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Work to improve every experience, but keep the “why” more important than the “what” you do or “how” you do it.

I’m the kind of person that once I know the “why”, I can get behind an idea or cause. In fact, if the “why” is compelling, I’ll follow you anywhere.

This is also why some organizations and some leaders can inspire and some can’t.  I hosted a live radio program years ago where I interviewed countless Christian music artists and producers. I would study great interviewers like Larry King, Barbara Walters, Charlie Rose, James Lipton, Diane Sawyer and Jay Leno to learn how to interview people well. I may not agree with their politics or everything they do, but they have interviewed hundreds of people from all over the world and are masters at it.

Larry King has said that the greatest interview question he could ever ask was “why?”. It forced the person he was interviewing to give a fuller and more interesting answer. It helped you understand the person or subject. It connected you on a deeper level to that person or cause.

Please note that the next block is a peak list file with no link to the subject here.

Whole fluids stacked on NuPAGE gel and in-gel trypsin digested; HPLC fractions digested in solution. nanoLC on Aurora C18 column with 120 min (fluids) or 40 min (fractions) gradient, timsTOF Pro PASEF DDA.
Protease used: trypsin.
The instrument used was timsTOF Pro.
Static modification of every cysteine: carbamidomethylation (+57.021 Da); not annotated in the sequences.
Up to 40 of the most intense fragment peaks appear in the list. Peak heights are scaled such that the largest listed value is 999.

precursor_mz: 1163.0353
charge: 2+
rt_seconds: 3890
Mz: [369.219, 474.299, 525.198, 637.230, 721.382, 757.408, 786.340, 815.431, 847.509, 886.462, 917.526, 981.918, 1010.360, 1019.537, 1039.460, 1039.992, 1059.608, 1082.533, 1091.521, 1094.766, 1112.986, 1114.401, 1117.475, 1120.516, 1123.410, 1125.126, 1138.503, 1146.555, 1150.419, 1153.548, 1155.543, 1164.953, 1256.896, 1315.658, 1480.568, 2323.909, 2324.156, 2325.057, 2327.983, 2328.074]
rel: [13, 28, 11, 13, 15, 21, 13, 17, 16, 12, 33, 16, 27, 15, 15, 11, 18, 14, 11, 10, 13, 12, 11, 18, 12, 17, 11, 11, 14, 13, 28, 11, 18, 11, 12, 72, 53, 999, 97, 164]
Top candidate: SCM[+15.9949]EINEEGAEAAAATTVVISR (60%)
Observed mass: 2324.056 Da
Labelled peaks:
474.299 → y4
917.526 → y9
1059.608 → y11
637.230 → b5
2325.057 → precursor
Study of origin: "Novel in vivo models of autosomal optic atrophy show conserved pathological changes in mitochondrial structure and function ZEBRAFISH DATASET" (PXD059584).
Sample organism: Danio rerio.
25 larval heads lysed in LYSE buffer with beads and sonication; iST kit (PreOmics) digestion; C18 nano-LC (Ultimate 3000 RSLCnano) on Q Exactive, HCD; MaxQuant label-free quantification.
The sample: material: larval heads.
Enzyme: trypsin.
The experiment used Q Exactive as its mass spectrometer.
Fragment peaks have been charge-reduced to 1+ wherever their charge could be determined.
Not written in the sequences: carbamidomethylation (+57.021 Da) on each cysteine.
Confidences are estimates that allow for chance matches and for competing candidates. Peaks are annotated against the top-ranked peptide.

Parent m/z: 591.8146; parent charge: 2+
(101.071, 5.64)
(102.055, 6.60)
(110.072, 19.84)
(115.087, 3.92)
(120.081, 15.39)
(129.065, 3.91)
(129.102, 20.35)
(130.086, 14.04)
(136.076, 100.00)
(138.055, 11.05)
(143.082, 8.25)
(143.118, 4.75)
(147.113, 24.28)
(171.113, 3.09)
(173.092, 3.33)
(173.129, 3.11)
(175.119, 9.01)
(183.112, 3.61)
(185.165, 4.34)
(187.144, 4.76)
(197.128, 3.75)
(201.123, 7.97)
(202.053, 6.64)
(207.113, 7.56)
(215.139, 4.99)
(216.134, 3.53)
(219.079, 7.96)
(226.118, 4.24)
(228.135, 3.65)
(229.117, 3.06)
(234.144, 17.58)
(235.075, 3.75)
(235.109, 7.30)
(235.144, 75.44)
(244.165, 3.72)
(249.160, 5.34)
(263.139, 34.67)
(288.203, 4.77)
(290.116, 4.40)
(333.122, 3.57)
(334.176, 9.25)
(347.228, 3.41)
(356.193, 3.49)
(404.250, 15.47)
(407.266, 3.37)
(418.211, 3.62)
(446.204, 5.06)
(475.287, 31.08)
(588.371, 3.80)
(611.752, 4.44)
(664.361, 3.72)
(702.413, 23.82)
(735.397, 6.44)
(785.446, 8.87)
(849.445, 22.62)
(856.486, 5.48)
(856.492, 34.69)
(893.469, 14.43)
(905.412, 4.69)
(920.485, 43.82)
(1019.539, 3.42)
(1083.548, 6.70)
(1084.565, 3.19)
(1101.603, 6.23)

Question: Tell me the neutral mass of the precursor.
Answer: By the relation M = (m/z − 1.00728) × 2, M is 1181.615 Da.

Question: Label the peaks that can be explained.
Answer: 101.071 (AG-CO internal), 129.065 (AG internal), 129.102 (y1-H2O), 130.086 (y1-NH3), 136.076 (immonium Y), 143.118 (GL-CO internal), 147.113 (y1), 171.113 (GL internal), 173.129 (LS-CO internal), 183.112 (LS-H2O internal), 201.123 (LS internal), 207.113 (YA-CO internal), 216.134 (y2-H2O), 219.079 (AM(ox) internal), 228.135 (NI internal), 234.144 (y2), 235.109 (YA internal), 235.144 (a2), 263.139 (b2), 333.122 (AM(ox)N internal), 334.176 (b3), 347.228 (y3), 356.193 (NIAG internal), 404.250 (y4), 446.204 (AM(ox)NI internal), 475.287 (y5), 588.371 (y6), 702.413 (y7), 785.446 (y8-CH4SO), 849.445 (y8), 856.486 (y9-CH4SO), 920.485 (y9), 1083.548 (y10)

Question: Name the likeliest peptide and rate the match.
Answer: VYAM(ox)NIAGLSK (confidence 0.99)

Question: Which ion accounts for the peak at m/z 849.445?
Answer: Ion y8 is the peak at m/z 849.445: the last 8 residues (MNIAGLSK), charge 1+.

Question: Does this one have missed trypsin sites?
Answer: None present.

This is true in leading volunteer teams as well. Give your volunteers the “why”. Cast vision to your team so they understand the significance of their service.  

As a leader at your church, it’s not about filling the seats in your production room or booth with button pushers. We can teach almost anyone to run ProPresenter or move the right fader on the lighting board.  

People don’t buy what you do, they buy why you do it.  

The goal is not to execute a great worship service. The goal of our worship services should be to create experiences where people meet Jesus and take their next step with Him. When people are getting saved, marriages are being restored, people are being set free, people are growing with Jesus…who gives a rip whether you missed a light cue? Who cares whether a lyric was a little late?

Hear me clearly – do I want to miss a light cue? No. Do I want to lead lyrics where the congregation can engage in worship? Of course. But your volunteers will consistently burn out and get frustrated if all they see you do is complain about mistakes or constantly critique.  

Simon Sinek wrote an incredible book on this entitled, Start with Why: How Great Leaders Inspire Everyone to Take Action. It’s a great book that I strongly encourage you to purchase and use to inspire your team.  

Work to improve every experience, but keep the “why” more important than the “what” you do or “how” you do it.  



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